Freedom of speech becoming the norm
South China Morning Post Feb 4, 1999
OPINION: BY IAN STEWART
A NEW mood is abroad in Southeast Asia. People are talking more openly than before. They are speaking out on such topics as whether they should have freedom to say what they like, to write what they think and to hold discussions anywhere they choose.
The readiness of people to chat freely on the telephone about politics or - anything else - is a striking development.
The change is partly a result of the economic crisis, which has emboldened people to be more critical of their governments. But it is also due to the boom preceding the recession, which led to improved education, wider access to television and foreign publications, and more people travelling abroad.
Governments in some Southeast Asian countries have argued the freedoms of the press, speech and assembly practised in the West are inappropriate in the Asian milieu. They pointed to rural poverty, backwardness, racial and religious sensitivities and other supposedly singular characteristics, belittling their people, to justify authoritarian controls. It is a self-serving argument a growing number of their citizens are challenging.
A refrain heard throughout Southeast Asia when governments attempt to conceal facts or fudge the findings of inquiries into political or economic mismanagement is: "Do they think we're stupid?"
More and more people are telling their governments not to treat them like idiots, and some authorities - though not the hard-core hold-outs in Burma and Vietnam - are being pushed into making concessions.
Not long ago a well-known Indonesian journalist used to give his articles a rating of "one to five calls". A "five-call story" meant he expected to be in serious trouble when it appeared, receiving a dressing-down by telephone from up to five government officials.
Too many five-call stories could lead to government pressure on an editor to dismiss a reporter or the withdrawal of a newspaper's licence. In the increasingly intolerant climate, the fire went out of the Indonesian media.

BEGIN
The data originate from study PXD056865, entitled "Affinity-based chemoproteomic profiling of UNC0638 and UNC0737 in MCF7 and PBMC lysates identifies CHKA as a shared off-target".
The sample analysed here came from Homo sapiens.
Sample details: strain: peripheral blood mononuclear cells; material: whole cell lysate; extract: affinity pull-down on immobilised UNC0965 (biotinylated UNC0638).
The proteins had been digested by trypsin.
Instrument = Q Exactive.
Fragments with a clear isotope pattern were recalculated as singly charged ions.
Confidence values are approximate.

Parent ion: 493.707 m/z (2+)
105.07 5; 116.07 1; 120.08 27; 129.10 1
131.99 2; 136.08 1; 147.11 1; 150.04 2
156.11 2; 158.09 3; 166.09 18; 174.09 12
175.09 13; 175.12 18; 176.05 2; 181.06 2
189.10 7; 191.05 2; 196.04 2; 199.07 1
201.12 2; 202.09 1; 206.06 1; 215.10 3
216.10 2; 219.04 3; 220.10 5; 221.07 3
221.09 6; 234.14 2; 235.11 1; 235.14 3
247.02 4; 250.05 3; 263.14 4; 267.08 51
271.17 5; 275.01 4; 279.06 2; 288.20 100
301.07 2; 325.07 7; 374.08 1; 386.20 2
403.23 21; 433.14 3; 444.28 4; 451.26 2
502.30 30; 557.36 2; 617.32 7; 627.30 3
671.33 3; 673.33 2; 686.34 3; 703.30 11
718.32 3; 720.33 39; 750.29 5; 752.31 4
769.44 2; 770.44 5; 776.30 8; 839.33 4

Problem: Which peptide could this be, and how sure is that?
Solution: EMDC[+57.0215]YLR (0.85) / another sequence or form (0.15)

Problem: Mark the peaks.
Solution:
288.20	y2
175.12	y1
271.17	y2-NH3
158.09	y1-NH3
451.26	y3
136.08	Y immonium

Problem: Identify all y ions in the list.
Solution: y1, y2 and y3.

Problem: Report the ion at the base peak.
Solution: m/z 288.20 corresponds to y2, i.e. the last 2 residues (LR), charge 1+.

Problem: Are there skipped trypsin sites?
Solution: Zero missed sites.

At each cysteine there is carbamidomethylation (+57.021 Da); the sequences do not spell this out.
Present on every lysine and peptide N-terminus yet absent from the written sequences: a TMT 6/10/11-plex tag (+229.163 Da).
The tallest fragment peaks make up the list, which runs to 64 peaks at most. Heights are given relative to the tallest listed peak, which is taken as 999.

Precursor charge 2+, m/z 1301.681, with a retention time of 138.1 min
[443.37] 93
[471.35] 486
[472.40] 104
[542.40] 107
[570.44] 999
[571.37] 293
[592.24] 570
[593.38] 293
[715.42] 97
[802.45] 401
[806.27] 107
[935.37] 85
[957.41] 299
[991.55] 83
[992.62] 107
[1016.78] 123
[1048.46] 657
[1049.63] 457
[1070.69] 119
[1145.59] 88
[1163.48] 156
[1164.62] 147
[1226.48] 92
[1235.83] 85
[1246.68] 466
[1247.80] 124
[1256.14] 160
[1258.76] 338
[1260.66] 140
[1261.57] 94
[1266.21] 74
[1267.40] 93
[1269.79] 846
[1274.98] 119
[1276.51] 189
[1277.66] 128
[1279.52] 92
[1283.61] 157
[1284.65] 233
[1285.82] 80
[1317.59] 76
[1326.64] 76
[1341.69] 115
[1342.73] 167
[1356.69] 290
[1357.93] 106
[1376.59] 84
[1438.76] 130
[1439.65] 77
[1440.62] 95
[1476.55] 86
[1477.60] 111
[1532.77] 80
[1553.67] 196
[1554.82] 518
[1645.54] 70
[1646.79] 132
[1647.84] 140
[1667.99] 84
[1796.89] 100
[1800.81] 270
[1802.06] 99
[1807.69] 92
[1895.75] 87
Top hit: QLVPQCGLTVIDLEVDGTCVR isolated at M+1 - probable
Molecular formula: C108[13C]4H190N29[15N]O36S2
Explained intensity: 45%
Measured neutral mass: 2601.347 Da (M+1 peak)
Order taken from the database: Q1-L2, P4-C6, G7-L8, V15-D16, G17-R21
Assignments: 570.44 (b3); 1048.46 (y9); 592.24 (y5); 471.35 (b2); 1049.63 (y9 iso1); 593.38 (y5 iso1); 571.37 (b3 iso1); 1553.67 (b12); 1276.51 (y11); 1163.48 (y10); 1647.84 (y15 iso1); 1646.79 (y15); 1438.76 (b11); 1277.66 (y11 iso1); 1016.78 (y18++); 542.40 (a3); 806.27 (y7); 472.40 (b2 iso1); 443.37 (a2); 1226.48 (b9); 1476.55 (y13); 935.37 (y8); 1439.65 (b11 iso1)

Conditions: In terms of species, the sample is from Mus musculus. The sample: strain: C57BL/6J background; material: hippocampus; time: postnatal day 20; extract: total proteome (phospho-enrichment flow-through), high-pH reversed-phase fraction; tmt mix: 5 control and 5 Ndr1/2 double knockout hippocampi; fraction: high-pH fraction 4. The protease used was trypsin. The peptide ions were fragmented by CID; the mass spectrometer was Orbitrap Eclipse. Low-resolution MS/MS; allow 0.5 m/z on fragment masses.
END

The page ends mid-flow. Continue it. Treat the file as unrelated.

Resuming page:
Much changed with the departure of president Suharto. Previously-banned publications are back, competing with new titles eager to benefit from the more relaxed attitude.
Subtle shifts are taking place in Singapore and Malaysia, where journalists are constantly testing the boundaries.
Prodded by officials to give full coverage to the trial of Anwar Ibrahim, the former deputy prime minister, Malaysian newspapers have crossed political and social barriers, opening discussion on a wide range of related issues, many of which embarrass the authorities.
Singapore, bastion of what it likes to call Asian values, is also feeling change. The Straits Times gave prominence to a commentary proposing a relaxation of existing laws on speech and assembly by members of a group called The Roundtable. The writers said the Singapore constitution enshrined the right to free speech.
"That right must be respected, and only curtailed in those instances where the regulating authorities can show that allowing free speech will cause harm," they said.
Distancing themselves from opposition politician Chee Soon Juan, who has been testing the constitutional limits of free speech in the courts, they proposed establishing places where people could "speak their minds without first having to obtain permission to do so".
In Davos, Switzerland, this week, Senior Minister Lee Kuan Yew expressed concern about the effect on the republic's cohesion of Singaporeans who picked up "social norms from abroad".
But free speech, as The Roundtable sees it, is not a norm from abroad but a home-grown constitutional right.
Published in the South China Morning Post. Feb 4, 1999